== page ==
|Title:||Professor of History|
Jeffrey S. Ravel studies the history of French and European political culture from the mid-seventeenth through the mid-nineteenth centuries. He is the author of The Would-Be Commoner: A Tale of Deception, Murder, and Justice in Seventeenth Century France (Houghton Mifflin, 2008); and The Contested Parterre: Public Theater and French Political Culture, 1680-1791 (Cornell University Press, 1999). Current projects include a study of eighteenth-century French theater as a multi-media phenomenon, and a history of French playing cards and political regimes.
He was a Co-Founder of CÉSAR, a web site devoted to the study of seventeenth and eighteenth-century French theater. Currently he directs the Comédie-Française Registers Project, a collaborative venture with the Bibiliothèque-musée of the Comédie Française theater troupe in Paris; the goal is to digitize the theater troupe's daily receipt registers for the 1680-1793 period. In 2010, he co-curated an exhibit on technology and the Encyclopédie of Diderot and d'Alembert for the MIT Libraries. Ravel is Co-President of the Society for French Historical Studies in 2012-2013. He is also currently a Member-at-Large of the Executive Board of the American Society for Eighteenth-Century Studies.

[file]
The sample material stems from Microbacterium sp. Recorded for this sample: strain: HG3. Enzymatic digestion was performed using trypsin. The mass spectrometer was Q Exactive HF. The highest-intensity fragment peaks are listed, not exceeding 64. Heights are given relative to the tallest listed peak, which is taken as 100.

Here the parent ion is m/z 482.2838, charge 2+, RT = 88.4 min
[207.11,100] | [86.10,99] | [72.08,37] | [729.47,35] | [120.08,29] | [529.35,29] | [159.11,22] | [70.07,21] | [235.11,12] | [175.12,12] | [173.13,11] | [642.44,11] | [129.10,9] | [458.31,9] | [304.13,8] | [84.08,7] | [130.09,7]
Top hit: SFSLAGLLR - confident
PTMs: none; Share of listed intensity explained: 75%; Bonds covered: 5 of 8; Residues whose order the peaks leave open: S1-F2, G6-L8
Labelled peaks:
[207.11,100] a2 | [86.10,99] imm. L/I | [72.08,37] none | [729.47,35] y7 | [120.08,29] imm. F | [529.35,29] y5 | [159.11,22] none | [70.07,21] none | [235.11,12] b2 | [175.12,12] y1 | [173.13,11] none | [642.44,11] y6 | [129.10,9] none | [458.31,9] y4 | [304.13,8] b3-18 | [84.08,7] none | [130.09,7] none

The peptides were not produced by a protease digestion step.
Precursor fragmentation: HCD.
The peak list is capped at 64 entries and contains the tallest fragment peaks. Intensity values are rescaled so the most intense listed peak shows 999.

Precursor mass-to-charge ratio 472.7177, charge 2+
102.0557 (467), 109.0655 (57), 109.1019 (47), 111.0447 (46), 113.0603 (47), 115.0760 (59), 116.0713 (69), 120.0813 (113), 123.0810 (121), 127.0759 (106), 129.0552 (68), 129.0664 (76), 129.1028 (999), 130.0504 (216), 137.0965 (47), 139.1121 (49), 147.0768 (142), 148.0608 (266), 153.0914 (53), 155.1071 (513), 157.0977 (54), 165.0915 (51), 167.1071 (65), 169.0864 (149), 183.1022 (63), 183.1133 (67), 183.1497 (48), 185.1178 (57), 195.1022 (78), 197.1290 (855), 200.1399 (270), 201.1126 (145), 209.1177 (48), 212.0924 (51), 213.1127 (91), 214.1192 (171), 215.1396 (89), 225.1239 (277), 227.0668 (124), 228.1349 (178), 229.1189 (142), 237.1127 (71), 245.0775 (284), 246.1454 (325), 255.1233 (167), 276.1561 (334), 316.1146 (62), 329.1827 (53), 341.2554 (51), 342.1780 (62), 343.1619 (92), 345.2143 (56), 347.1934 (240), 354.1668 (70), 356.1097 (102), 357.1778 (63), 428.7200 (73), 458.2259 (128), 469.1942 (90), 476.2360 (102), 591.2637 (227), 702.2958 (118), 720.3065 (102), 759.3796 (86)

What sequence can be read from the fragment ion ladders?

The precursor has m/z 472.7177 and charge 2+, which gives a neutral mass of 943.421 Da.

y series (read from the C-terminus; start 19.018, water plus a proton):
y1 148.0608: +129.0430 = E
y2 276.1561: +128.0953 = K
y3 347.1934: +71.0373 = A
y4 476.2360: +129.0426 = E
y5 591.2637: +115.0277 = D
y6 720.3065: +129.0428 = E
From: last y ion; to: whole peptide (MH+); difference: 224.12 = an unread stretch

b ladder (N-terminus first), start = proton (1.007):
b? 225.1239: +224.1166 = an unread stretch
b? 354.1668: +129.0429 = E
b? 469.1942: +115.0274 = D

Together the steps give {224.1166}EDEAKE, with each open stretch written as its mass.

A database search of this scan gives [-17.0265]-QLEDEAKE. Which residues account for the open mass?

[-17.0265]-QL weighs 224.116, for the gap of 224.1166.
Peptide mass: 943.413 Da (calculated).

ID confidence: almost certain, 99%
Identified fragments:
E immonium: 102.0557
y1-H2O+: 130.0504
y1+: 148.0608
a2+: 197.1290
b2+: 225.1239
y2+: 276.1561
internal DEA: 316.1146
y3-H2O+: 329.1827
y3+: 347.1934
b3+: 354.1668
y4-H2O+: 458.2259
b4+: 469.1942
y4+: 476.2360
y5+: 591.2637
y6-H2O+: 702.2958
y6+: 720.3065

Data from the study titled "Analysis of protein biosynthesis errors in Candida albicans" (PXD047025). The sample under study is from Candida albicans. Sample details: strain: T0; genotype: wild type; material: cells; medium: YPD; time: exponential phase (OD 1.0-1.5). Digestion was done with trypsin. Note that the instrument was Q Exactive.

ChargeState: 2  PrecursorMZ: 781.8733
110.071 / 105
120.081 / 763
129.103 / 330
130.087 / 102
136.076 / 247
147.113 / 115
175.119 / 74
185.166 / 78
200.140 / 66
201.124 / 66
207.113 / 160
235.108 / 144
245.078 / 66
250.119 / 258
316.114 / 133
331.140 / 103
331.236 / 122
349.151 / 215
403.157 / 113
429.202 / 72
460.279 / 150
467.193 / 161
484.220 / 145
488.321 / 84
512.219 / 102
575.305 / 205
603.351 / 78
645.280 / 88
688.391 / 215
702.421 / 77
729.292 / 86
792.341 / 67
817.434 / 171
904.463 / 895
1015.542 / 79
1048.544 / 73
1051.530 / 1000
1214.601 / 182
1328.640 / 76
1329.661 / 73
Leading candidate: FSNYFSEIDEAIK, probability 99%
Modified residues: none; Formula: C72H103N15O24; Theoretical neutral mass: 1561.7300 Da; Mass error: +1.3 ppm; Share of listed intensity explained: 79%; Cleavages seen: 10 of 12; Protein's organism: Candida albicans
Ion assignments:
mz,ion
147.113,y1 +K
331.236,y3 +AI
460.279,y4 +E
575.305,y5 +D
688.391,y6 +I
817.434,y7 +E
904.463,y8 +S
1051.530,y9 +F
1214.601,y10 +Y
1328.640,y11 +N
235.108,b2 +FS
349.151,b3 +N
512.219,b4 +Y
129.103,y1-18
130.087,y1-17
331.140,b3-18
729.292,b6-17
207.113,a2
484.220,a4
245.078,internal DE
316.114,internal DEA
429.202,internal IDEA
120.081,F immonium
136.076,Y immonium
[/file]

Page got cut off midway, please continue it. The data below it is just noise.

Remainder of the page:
Teaching interests include Old Regime and Revolutionary France, European cultural and intellectual history, the history of the book and comparative media studies, Latin America, and World history. He holds a secondary appointment in MIT's Foreign Languages and Literatures Section.